The perfect basic tee is hard to find. In fact, the search for the elusive casual staple was so tricky that it convinced three Canadian transplants to leave their day jobs in New York and launch their own line of cotton shirts.
“There are really low quality cheap basics, or really expensive designer basics, which kind of defeats the whole point,” Rami Helali said.
So Mr. Helali, together co-founders Ben Sehl and Mackenzie Yeates, launched Kotn, a direct-to-consumer line that sells sustainable shirts made from high-quality Egyptian cotton, billed as “the softest tee you’ll ever touch.” At $35 for one or $75 for a three-pack, the price point is affordable but not alarmingly inexpensive. Fast fashion it isn’t.
The company launched in March with a line of basic men’s shirts: crew, v and scoop neck, in black and white. A forthcoming women’s line features slightly less basic basics. Designed by Ms. Yeates, who studied fashion design and worked in branding, the shirts have subtle touches like slightly longer sleeves, seams that run down the back, and a subtle flair that make it more suited to a female form.
Both lines look good with jeans or tucked into skirts.
The fabric is, as advertised, soft and it makes for a sturdier construction than many comparable products. That, the founders say, is thanks to the primo Egyptian cotton. And, as is the fashion these days, there have a social mission to the brand.
Mr. Helali, whose parents are from Egypt, was in the country for a family wedding when, he said, he found out that the government was cutting subsidies for cotton farmers, making growing the long-held luxe crop unsustainable for many of the small-scale farmers.
That inspired Mr. Helali to quit a job in finance and, together with his co-founders, attempt to save the industry while solving the less grand problem of finding a cotton tee.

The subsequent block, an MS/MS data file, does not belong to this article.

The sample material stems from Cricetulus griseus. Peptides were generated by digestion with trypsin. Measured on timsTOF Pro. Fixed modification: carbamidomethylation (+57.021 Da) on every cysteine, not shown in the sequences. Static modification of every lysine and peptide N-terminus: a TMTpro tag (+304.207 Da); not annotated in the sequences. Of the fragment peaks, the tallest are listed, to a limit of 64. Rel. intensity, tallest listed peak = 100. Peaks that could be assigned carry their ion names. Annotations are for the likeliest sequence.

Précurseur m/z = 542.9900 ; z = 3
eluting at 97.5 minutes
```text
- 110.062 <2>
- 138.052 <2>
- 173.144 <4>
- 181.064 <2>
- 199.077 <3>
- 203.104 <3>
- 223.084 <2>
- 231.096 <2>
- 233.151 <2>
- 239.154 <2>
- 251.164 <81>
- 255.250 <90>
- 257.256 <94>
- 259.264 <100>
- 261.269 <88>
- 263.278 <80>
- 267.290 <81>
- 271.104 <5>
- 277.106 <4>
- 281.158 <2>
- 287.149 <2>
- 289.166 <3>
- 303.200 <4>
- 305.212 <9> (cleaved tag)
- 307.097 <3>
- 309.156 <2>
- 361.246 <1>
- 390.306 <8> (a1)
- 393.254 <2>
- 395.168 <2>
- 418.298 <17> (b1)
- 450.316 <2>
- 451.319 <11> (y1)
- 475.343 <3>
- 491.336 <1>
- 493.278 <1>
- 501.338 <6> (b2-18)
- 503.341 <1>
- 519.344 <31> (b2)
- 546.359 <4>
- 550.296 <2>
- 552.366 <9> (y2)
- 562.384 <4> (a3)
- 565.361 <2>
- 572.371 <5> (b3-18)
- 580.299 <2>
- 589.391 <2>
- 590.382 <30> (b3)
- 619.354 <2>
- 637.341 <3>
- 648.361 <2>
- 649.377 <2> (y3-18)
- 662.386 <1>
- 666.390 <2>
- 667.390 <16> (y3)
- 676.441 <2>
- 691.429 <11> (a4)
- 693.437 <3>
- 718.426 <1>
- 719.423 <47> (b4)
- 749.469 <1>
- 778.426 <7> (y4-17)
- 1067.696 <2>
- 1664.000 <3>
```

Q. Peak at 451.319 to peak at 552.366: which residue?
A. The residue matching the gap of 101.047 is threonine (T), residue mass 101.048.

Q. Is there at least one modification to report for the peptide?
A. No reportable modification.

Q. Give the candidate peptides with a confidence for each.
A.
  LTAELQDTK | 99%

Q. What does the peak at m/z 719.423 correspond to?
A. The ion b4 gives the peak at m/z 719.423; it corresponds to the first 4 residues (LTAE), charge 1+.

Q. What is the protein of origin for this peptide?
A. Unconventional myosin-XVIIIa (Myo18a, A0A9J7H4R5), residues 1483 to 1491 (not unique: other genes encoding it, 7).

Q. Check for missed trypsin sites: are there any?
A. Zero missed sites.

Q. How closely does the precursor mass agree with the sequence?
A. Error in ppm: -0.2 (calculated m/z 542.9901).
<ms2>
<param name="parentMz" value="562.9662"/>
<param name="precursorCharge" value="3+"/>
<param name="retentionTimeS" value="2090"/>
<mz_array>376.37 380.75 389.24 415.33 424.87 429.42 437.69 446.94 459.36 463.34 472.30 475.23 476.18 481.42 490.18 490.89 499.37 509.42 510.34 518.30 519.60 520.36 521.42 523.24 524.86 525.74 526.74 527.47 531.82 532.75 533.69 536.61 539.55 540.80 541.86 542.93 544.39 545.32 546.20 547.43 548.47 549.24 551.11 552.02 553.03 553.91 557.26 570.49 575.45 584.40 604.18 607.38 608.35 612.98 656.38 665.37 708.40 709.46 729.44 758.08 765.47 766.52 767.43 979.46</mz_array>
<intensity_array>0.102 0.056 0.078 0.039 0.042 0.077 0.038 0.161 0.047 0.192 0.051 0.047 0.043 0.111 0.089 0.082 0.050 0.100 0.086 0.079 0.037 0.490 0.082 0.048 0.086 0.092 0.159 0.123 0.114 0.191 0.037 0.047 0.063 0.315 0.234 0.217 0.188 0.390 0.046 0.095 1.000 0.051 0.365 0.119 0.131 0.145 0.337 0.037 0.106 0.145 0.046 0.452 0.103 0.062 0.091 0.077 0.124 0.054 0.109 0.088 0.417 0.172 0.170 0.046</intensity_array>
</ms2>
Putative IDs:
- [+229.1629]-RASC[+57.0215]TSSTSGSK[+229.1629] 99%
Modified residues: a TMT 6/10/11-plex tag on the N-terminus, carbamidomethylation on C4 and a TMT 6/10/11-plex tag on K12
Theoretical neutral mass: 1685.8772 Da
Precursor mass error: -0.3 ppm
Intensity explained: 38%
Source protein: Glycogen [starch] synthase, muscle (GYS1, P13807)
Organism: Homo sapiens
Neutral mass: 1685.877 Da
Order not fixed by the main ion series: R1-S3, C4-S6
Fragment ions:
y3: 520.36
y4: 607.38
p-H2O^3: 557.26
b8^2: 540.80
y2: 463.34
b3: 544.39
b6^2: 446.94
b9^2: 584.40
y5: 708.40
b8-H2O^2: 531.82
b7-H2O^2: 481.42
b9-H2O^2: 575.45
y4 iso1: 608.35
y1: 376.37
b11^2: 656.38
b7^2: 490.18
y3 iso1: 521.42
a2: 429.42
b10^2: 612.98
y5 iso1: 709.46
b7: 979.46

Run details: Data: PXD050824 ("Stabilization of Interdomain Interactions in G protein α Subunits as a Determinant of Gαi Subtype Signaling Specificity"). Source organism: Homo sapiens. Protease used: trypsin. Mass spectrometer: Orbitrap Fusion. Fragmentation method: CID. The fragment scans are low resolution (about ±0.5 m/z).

A distant cousin on his mother’s side connected him with a cotton farmer in the Nile Delta. “From there, it was just me, walking down a dirt road and introducing myself,” he said, of meeting cotton farmers and convincing them to grow the crop by promising private subsidies, scholarships and guaranteed demand.
“We not only cut out the middleman between the customer and the consumer, but also between the everything else. We don’t just buy fabric and cut it,” Mr. Helali said. “We work through the entire chain.”
Egyptian cotton, long synonymous with luxury, is in decline. The fiber is long or extra-long, which makes it feel softer than the shorter variety grown elsewhere. “The point is trade not aid. We are trying to take that one step further to make it sustainable,” Mr. Helali explained.
The result? Soft tee shirts that can be worn undershirt-style beneath button-down, or tucked into a shirt. Unlike many of our cotton tees, Kotn’s don’t get demoted to the pyjama drawer after one wash. In fact, when we got it back from the wash and fold, it was softer.
Whether buying a $35 shirt can really save the Egyptian cotton industry, well, it’s worth a shot.